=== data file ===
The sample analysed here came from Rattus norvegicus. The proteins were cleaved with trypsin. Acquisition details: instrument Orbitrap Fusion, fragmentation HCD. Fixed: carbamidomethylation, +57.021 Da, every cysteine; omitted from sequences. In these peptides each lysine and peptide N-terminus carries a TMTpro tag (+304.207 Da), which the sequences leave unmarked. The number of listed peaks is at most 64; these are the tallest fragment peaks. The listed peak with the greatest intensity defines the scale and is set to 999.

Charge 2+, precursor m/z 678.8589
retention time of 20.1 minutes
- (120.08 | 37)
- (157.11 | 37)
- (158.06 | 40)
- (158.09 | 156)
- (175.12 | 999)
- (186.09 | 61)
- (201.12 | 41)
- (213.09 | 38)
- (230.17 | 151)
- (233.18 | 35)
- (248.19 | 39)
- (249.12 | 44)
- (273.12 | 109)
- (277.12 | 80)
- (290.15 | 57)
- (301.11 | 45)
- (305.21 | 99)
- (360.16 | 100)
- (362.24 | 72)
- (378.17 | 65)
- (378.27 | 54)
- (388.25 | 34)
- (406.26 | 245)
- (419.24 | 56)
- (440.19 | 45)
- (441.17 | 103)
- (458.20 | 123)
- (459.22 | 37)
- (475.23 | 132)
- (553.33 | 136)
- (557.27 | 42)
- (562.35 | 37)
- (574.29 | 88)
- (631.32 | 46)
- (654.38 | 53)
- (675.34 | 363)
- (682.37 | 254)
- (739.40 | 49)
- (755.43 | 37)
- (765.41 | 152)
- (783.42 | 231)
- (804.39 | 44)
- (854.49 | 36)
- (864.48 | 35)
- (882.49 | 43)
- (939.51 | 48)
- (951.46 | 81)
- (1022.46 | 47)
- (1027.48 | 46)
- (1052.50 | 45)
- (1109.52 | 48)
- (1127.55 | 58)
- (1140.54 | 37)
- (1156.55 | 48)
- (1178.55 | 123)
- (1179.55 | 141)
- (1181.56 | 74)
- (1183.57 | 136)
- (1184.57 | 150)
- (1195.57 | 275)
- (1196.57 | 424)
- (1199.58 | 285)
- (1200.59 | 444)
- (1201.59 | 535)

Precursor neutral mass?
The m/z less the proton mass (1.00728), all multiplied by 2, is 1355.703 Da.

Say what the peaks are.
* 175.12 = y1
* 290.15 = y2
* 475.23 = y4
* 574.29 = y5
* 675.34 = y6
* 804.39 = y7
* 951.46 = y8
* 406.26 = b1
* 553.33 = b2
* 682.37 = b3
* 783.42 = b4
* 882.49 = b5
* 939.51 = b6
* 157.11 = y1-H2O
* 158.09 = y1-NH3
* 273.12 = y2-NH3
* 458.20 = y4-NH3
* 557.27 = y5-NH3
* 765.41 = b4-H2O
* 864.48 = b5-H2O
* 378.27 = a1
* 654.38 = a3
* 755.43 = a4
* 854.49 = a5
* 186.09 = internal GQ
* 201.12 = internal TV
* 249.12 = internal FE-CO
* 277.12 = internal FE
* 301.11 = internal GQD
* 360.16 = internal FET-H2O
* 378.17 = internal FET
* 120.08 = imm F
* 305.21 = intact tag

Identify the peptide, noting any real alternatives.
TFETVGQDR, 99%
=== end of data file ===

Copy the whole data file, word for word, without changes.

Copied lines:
The sample analysed here came from Rattus norvegicus. The proteins were cleaved with trypsin. Acquisition details: instrument Orbitrap Fusion, fragmentation HCD. Fixed: carbamidomethylation, +57.021 Da, every cysteine; omitted from sequences. In these peptides each lysine and peptide N-terminus carries a TMTpro tag (+304.207 Da), which the sequences leave unmarked. The number of listed peaks is at most 64; these are the tallest fragment peaks. The listed peak with the greatest intensity defines the scale and is set to 999.

Charge 2+, precursor m/z 678.8589
retention time of 20.1 minutes
- (120.08 | 37)
- (157.11 | 37)
- (158.06 | 40)
- (158.09 | 156)
- (175.12 | 999)
- (186.09 | 61)
- (201.12 | 41)
- (213.09 | 38)
- (230.17 | 151)
- (233.18 | 35)
- (248.19 | 39)
- (249.12 | 44)
- (273.12 | 109)
- (277.12 | 80)
- (290.15 | 57)
- (301.11 | 45)
- (305.21 | 99)
- (360.16 | 100)
- (362.24 | 72)
- (378.17 | 65)
- (378.27 | 54)
- (388.25 | 34)
- (406.26 | 245)
- (419.24 | 56)
- (440.19 | 45)
- (441.17 | 103)
- (458.20 | 123)
- (459.22 | 37)
- (475.23 | 132)
- (553.33 | 136)
- (557.27 | 42)
- (562.35 | 37)
- (574.29 | 88)
- (631.32 | 46)
- (654.38 | 53)
- (675.34 | 363)
- (682.37 | 254)
- (739.40 | 49)
- (755.43 | 37)
- (765.41 | 152)
- (783.42 | 231)
- (804.39 | 44)
- (854.49 | 36)
- (864.48 | 35)
- (882.49 | 43)
- (939.51 | 48)
- (951.46 | 81)
- (1022.46 | 47)
- (1027.48 | 46)
- (1052.50 | 45)
- (1109.52 | 48)
- (1127.55 | 58)
- (1140.54 | 37)
- (1156.55 | 48)
- (1178.55 | 123)
- (1179.55 | 141)
- (1181.56 | 74)
- (1183.57 | 136)
- (1184.57 | 150)
- (1195.57 | 275)
- (1196.57 | 424)
- (1199.58 | 285)
- (1200.59 | 444)
- (1201.59 | 535)

Precursor neutral mass?
The m/z less the proton mass (1.00728), all multiplied by 2, is 1355.703 Da.

Say what the peaks are.
* 175.12 = y1
* 290.15 = y2
* 475.23 = y4
* 574.29 = y5
* 675.34 = y6
* 804.39 = y7
* 951.46 = y8
* 406.26 = b1
* 553.33 = b2
* 682.37 = b3
* 783.42 = b4
* 882.49 = b5
* 939.51 = b6
* 157.11 = y1-H2O
* 158.09 = y1-NH3
* 273.12 = y2-NH3
* 458.20 = y4-NH3
* 557.27 = y5-NH3
* 765.41 = b4-H2O
* 864.48 = b5-H2O
* 378.27 = a1
* 654.38 = a3
* 755.43 = a4
* 854.49 = a5
* 186.09 = internal GQ
* 201.12 = internal TV
* 249.12 = internal FE-CO
* 277.12 = internal FE
* 301.11 = internal GQD
* 360.16 = internal FET-H2O
* 378.17 = internal FET
* 120.08 = imm F
* 305.21 = intact tag

Identify the peptide, noting any real alternatives.
TFETVGQDR, 99%